Know which tasks you need to own yourself, and which ones you could empower somebody else to do. This doesn’t mean you should just look to dump the stuff you don’t like to do or want to do onto someone else (not the best recipe for building office morale or culture!), but there may be some items on your to-do list that would actually be a better fit in someone else’s wheelhouse. Know your strengths and weaknesses, and learn those of your coworkers as well. Your goal in delegation shouldn’t be simply to take something off your plate but should also be to play to others’ strengths. If you can find a task to hand off that will actually give your colleague a chance to shine (a win-win!), then you’re approaching delegation with the right mindset.

9. Major on the majors

Even if you’ve been able to delegate some things, you’ve still no doubt got plenty of stuff on your to-do list. It’s essential to realize that not everything is urgent, much less important. ROI is what drives business investments, and the ROI of how you spend your time and focus your energy is something you need to assess from time to time, as well. Use the classic Eisenhower Principle to prioritize your workload tasks, and then put more of your energy into the things that are truly urgent and important. And we’ve alluded to this before, but if you notice that you aren’t getting much return from something into which you’re having to put forth time and effort on a regular basis … maybe you need to stop doing it. Keep the main thing, the main thing!

10. Reuse your best stuff

Great content is hard to create, so why not get all the mileage out of it you can? No need to reinvent the wheel, when you’ve already invented several perfectly good wheels! Look for ways to repurpose and reuse your best stuff, and let it keep working for you. For instance, you can convert an awesome how-to blog post into a great slide deck, or a visually-appealing infographic. It’s not plagiarism if you’re borrowing your own ideas!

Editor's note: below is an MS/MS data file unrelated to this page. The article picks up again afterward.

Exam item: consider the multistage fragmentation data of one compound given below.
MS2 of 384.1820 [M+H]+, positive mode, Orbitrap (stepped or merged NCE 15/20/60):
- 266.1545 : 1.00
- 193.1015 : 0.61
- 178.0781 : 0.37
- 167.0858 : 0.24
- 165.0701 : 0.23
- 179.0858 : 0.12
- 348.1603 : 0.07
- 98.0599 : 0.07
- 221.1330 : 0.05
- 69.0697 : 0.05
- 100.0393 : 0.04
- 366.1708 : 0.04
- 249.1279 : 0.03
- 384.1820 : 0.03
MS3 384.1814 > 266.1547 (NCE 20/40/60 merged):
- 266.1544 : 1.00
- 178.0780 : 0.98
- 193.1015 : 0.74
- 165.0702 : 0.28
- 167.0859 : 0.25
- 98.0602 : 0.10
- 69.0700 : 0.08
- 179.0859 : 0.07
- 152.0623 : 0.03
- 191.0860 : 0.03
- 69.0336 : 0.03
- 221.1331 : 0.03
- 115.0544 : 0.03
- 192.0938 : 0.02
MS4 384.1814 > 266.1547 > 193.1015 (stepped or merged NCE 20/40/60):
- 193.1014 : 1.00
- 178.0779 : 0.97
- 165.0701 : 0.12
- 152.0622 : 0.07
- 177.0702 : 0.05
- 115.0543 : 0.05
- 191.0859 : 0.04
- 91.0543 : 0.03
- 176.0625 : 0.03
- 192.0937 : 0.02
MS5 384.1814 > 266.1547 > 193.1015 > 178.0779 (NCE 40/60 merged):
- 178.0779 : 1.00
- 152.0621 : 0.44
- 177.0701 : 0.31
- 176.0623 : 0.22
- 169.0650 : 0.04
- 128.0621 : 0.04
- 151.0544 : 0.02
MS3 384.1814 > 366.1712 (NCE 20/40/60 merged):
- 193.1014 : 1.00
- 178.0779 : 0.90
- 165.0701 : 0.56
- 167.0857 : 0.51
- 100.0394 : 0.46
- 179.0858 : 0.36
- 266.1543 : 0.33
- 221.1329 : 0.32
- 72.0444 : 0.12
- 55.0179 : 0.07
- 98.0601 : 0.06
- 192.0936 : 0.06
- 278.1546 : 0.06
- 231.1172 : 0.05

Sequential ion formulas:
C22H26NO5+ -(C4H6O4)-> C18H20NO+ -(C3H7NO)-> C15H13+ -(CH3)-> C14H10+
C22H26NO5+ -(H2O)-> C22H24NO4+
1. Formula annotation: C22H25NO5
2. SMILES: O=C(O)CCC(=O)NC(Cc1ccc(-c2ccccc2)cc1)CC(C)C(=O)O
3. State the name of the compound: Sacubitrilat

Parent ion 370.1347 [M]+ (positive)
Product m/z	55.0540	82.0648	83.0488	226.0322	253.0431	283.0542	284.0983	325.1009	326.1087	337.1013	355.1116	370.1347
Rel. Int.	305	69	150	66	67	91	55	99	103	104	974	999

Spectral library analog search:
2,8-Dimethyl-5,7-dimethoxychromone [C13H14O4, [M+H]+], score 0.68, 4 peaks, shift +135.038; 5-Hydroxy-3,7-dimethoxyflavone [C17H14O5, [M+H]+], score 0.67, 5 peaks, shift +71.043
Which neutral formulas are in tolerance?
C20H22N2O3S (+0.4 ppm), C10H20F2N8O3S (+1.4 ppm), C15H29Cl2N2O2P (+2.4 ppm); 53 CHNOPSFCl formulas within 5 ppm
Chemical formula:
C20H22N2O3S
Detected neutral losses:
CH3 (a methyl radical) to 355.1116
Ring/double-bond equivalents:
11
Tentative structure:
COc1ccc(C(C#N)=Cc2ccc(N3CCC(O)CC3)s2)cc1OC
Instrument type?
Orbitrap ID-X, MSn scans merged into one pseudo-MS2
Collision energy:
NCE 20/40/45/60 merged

How to Keep the Creative Juices Flowing 11. Don’t waste a great idea

Creative blocks suck, and they happen to the best of us. One way to prevent writer’s block from stopping you is to keep a notebook (physical or digital) for jotting down random good ideas when they occur to you. If it crosses your mind and seems like something that could be useable at some point, write it down (or type it out) before you lose it! You never know which of these gold nuggets may be just the ticket you need for a future content assignment.

12. Always be curating content

It’s not realistic to expect to be able to stay ahead of your content posting schedule at all times. However, you can give yourself a leg up when you’ve got to crank out something quickly by having a go-to stash of content. If you write a lot of content around leadership strategies, for example, then, by all means, subscribe to multiple leadership blogs and email lists. The goal here is not to plagiarize, but to help stoke your fire of creativity with some great starting blocks for your own content.

13. Listen

Often, some of the best ideas for what content to write come from your audience themselves, if you’re simply willing to listen. Every so often, take a quick survey of your readership (or whoever your target audience is) on which topics they’d like to see covered.

This is a lesson I learned well from my time as a youth pastor, and subsequently as a high school teacher. Whenever I would driving a bus full of teenagers on a church or school trip, I found that if I would just shut up and listen, the teenagers would tell me everything. Even if they weren’t specifically talking to me, I found that if just paid attention to what they talked to each other about, I could learn what was important to them. Then, if I used what I heard out of their own mouths as the jumping-off point for my next youth talk or high school lesson, it would land every time!